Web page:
Depressants are the most apt comparison to the effect & function alcohol exerts on the human body, the processes centre of the nervous-system (CNS) is disrupted via alcohol’s chemical ‘interference’ & decelerates the execution of their communicative function as a result. This has an adverse effect on almost all activities the body engages in, both mental as well as physical. The human body will almost immediately both absorb & respond to the presence of alcoholic content once consumed.

Dissimilar from it’s handling of food-stuffs or narcotics, the human body won’t require extensive dissemination work to become digest-able. After arriving within a person’s stomach-area, approximately twenty percent of the digested alcohol progresses immediately to within smaller blood-vessels which transport water-volume various nutrient types through their entire bodily system.

This entire process of alcohol’s inception into the body will decelerate should it be accompanied by food during its consumption. This is beneficial (up to a certain point) in that, absorption at a slower rate increases the amount of time required to become intoxicated to the full extent of the alcohol, which was already consumed. Does alcohol stay in blood long? What do you think about the rate of metabolisation?

Rates of Blood Alcohol Metabolisation: The Liver

After the blood-stream’s contact with alcohol via it’s arrival in the circulatory system, it then journey’s into a person’s liver where metabolization occurs. As indicated by some medical publications, alcoholic metabolization via the liver occurs at an identical rate of progression for any person, irrespective of their race, weight, sex, etc. Obviously this isn’t true for individuals who possess any predisposed illness either directly involving or via its influence overtaxing or impeding regular liver functionality (disease of the liver, for example) or possesses a liver condition. If so, the metabolization rate will be slower.

Overall, The human liver requires 1 hr. for metabolising 1oz. of alcoholic fluid. For the majority of people, 1 oz. alcohol produces a concentration of 0.15 alcohols in their blood. This equates to having either none or only residual amounts of alcohol within the blood-stream ten hours afterward. If one consumes more alcohol, then the alcohol will remain longer within their system.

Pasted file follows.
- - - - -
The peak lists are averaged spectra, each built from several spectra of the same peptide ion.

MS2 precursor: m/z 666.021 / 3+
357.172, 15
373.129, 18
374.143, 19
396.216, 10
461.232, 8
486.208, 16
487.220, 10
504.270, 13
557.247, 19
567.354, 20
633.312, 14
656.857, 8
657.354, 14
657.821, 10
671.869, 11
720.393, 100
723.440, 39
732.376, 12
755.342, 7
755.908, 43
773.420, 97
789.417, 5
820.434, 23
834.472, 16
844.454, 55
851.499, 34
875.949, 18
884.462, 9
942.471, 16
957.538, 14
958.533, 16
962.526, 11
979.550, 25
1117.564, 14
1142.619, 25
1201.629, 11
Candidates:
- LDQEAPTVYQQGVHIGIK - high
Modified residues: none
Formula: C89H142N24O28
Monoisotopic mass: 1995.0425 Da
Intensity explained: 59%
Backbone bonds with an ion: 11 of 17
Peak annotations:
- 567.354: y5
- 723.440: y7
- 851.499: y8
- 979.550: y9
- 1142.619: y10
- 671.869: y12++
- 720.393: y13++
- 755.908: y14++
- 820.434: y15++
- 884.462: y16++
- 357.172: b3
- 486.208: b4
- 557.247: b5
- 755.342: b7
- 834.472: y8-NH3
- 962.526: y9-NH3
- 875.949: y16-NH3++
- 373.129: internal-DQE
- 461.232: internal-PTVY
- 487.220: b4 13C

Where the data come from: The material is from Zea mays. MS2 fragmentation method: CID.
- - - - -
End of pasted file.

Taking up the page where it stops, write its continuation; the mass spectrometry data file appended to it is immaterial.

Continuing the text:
Rates of metabolism for the liver will affect the sensations from alcohol one experiences from continued consumption. When the levels of alcohol in a person’s blood climb from .05 until .055, there is a marked increase in observable & perceived adverse effects. Emotional perception will shift from a positive to a negative psychological disposition. Typically, each positive default emotion will achieve it’s opposite: Happy-to-depressed, calmness-to-irritation, and relaxed-to-disoriented. This divergence point is typical & representative of the dual-phased or ‘bi-Phasic’ effects alcohol exerts on both the human physiology & psychology. After an individual arrives at the latter phase, cerebral & neural damage to functionality, as well as other types corporeal trauma are probable to occur.

*Health & Medical Conditions produced via the over-indulgence in alcoholic consumption & its addiction (a.k.a. ‘alcohol-ism’)

Alcoholic addiction or ‘alcoholism’ is notorious for the cumulative nature of its destructive effect within the human body. As many medical research studies & their associated clinical results have often proven, persons that are afflicted by long-term alcohol-ism risk the development of chronic & serious conditions, because alcohol will injure & destroy various body areas & induce long-term impedance of vital organ functions. Commonly known conditions relevant to alcohol-based illnesses consist of:

  • Diseases of the Liver
  • Pancreatic Illnesses
  • Spectral Foetal alcoholism
  • Cancerous Illnesses

Absorptive Processing of Alcohol in Blood

Absorption of alcohol occurs via smaller vessels & capillaries of the blood, which are attached to a person’s lower intestine and stomach. Alcohol will also be absorbed into blood & a variety of bodily tissues if excessive quantities persist within a persons blood-stream. An individual who drink’s more rapidly than one’s liver is able to metabolize will begin the accumulation of alcohol within their bodily tissues & blood. Therefore, after one’s ‘BAC’ (blood alcohol content) is in excess of .055 tissues of the body & blood begin absorption of any remaining excessive amounts.

When making a comparison of male vs. female, chemistry of the body will affect each gender’s rate of absorption for alcohol. Male physiology has a tendency to retain a greater water-content than with females; males will average approximately 60% water, vs. 51% in female’s. All water amounts retained will assist in dilution of the bodily concentrations of alcohol – more water equates to lower concentrations of alcohol over time. In females, decreased water retention & volume will markedly increase susceptibility to alcohols effects & injury. So does alcohol stay in blood long? We will let you decide that answer but we have given you the info you need to decide.